Friday, November 09, 2012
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Sports columnist Aaron McFarling: Virginia Tech's nightmare season

BLACKSBURG -- It's official now. This is the season that shows no mercy, the one that hands out no parting gifts.

Instead, it is the boot camp drill sergeant, breaking Virginia Tech down in new and inventive ways.

Cold, all the way around.

No. 8 Florida State leaves here with respect for this Tech team, admiration for its noisy crowd. But more importantly, the Seminoles leave here with a 28-22 victory - one that keeps them in command of the ACC's Atlantic Division and keeps the Hokies staggering through a 2012 nightmare.

Almost every element Tech needed for an upset, Tech got. The Hokies sacked EJ Manuel five times. They registered a dozen tackles for loss. They recovered a fumble; they got an interception; they even had a safety, for Pete's sake.

They took the lead with 2:19 left on a field goal, then gave it back a minute and a half later on 39-yard touchdown pass from Manuel to Rashad Greene that turned Lane Stadium into Virginia's largest library.

Cold, all the way around.

Quarterback Logan Thomas showed both his great gifts and his nagging vulnerability. He hit Marcus Davis on a deep pass early that provided the first modicum of hope that this game could be different. He threw a perfect touchdown pass to Corey Fuller - the man who tallied 124 receiving yards two days after seeing an upset in his mind's eye - to give the Hokies their first lead, showing the kind of touch that NFL scouts would love.

Thomas powered his way into the end zone on a 5-yard run in the third quarter after FSU had threatened to pull away.

That was the good. The bad was the two interceptions - one that led to a Florida State field goal, and the other that ended the game.

Defensively, the Hokies had the right idea from the start. They were going to send whatever they could at Manuel, try to disrupt his rhythm, and take the chance that the secondary could hold up just long enough.

For most of the game, it did. When island-dwelling Tech defenders sensed they were beat, they wisely used whatever means necessary to deny the catch, aware that a pass-interference penalty in college is far less punitive than watching these FSU athletes sprint away.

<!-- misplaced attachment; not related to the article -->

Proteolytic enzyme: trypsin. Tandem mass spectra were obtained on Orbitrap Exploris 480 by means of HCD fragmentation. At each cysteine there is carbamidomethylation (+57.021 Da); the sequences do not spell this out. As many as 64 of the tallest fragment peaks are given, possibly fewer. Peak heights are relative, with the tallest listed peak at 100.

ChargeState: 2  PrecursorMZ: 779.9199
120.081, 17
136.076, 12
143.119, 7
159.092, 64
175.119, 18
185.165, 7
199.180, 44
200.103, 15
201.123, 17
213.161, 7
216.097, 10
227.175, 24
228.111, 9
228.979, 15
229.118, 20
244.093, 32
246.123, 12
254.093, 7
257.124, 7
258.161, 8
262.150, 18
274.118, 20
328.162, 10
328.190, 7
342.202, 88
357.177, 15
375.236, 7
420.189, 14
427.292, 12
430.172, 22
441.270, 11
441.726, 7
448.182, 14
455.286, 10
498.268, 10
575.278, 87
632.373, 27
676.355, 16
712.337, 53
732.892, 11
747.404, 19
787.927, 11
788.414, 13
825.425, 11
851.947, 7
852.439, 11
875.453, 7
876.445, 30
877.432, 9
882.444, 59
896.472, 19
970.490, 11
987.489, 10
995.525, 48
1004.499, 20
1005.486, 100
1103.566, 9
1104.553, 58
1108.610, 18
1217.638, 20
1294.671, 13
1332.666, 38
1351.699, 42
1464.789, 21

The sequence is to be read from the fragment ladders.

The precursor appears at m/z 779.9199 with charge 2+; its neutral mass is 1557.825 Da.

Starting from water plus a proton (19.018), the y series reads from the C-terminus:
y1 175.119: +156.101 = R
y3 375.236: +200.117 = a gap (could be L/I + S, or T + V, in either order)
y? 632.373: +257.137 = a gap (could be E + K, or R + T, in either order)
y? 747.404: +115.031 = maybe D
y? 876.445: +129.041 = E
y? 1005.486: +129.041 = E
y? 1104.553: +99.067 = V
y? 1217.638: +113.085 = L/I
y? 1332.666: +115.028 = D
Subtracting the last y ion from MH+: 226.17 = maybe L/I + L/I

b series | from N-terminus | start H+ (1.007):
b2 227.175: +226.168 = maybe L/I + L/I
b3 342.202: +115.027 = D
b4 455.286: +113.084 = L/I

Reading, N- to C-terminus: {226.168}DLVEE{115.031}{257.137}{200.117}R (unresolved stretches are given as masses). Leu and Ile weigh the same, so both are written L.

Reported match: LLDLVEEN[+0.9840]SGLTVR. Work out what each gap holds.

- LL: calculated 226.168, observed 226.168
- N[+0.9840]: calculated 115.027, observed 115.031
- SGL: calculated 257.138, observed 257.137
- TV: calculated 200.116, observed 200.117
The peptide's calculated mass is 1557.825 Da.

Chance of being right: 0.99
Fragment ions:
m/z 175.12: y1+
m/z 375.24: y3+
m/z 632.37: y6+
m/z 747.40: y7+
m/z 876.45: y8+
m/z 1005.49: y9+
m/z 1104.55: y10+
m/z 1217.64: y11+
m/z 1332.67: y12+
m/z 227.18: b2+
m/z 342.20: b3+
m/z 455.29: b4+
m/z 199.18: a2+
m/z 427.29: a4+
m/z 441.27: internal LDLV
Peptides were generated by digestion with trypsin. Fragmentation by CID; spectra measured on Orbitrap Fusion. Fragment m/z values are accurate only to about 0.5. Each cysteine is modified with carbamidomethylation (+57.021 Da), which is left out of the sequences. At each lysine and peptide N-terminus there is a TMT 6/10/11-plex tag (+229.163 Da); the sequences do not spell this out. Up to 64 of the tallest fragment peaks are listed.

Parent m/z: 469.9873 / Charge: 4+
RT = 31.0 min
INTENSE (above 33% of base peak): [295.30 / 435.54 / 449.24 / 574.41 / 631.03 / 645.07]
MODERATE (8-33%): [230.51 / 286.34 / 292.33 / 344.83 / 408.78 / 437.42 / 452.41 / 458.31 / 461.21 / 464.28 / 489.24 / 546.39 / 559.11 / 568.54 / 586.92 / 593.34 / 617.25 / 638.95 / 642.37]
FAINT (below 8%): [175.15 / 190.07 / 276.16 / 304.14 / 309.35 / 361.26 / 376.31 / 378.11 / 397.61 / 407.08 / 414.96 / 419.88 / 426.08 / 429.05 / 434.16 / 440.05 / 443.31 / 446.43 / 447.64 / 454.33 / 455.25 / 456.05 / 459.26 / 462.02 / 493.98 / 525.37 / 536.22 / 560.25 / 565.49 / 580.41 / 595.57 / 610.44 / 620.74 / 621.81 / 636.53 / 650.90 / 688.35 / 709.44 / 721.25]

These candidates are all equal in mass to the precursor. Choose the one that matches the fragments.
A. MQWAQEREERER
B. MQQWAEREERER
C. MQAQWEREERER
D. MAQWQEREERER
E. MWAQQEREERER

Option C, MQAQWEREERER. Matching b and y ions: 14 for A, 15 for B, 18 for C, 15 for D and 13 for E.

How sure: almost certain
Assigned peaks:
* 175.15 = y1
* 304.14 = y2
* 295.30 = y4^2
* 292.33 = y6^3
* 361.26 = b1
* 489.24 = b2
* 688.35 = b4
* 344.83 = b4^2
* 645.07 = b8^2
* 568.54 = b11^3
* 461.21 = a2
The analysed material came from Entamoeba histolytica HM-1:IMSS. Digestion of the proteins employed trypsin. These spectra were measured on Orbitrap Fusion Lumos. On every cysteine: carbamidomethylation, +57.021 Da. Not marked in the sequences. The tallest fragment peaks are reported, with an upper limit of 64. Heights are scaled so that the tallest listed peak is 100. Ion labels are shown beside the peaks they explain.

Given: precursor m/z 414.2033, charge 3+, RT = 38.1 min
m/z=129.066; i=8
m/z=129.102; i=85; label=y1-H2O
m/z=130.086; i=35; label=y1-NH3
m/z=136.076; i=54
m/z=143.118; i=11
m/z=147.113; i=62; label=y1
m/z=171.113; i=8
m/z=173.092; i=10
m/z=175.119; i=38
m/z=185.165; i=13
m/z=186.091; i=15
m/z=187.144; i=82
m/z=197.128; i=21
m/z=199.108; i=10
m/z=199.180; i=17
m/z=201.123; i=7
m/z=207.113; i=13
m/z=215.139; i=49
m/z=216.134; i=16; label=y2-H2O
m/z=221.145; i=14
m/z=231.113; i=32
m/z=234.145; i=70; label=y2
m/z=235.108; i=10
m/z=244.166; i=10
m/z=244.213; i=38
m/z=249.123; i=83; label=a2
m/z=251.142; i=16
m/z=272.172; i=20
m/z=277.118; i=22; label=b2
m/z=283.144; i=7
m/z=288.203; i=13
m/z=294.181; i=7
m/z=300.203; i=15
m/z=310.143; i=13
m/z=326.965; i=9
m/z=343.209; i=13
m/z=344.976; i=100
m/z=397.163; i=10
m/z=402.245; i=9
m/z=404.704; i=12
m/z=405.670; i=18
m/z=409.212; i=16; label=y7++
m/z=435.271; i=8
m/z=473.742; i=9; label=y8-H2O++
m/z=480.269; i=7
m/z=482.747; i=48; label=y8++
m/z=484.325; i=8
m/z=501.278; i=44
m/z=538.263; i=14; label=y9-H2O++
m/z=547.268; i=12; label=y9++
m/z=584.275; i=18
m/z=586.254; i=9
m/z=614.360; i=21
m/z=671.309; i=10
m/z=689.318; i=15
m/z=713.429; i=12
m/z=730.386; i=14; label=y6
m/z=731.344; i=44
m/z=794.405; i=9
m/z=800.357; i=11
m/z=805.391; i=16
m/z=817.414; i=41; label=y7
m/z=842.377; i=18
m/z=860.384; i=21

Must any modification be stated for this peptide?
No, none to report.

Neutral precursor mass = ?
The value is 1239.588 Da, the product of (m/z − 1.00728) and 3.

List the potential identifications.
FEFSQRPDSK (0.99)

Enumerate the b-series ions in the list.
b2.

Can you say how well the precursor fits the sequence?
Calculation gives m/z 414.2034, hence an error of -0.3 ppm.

In the end, though, Greene did sprint away, catching a crossing pass from left to right and finding space toward the sidelines. Tech safety Detrick Bonner had the last shot at him and made a diving attempt. He wound up sprawled on the sideline as Greene broke the plane.

Disheartening? Frustrating? Gut-wrenching? Yes, yes and yes. But completely unexpected? No. The tension never left this place. These fans had seen enough 2012 Tech football to know how this could end.

For once, the Hokies indeed wound up "one or two plays away," that phrase Frank Beamer's used so often, the one that had seemed laughable as Tech has suffered double-digit losses while getting severely outplayed. Prime candidates for the one or two plays that could have made the difference:

nThe field goal Cody Journell missed wide left early in the second quarter. In a game so tight, who knows how those three points could have changed the strategy? That came after Josh Trimble had recovered a muffed punt and given the ball at the FSU 30 -- the kind of gift certificate that must be cashed in to pull off an upset like this.

nThat 25-yard touchdown pass from Manuel to Greene just before halftime, which sapped the momentum Tech had gained through much of the first two quarters.

nThat fumble by Marcus Davis after Tech had driven to midfield. The Seminoles rode that field position to a touchdown.

nThat 1-yard run by Thomas on third-and-3 from the FSU 6 in the fourth quarter. The Hokies got the go-ahead field goal from Journell, but six there would have been huge.

There are others, but you get the idea. Another year, all of those what-ifs probably fade away. Tech wins the game, the defense is celebrated for holding a top-10 team almost 200 yards under its season average, and the offense is vindicated by coming through when it matters most.

Another year. Just not this one.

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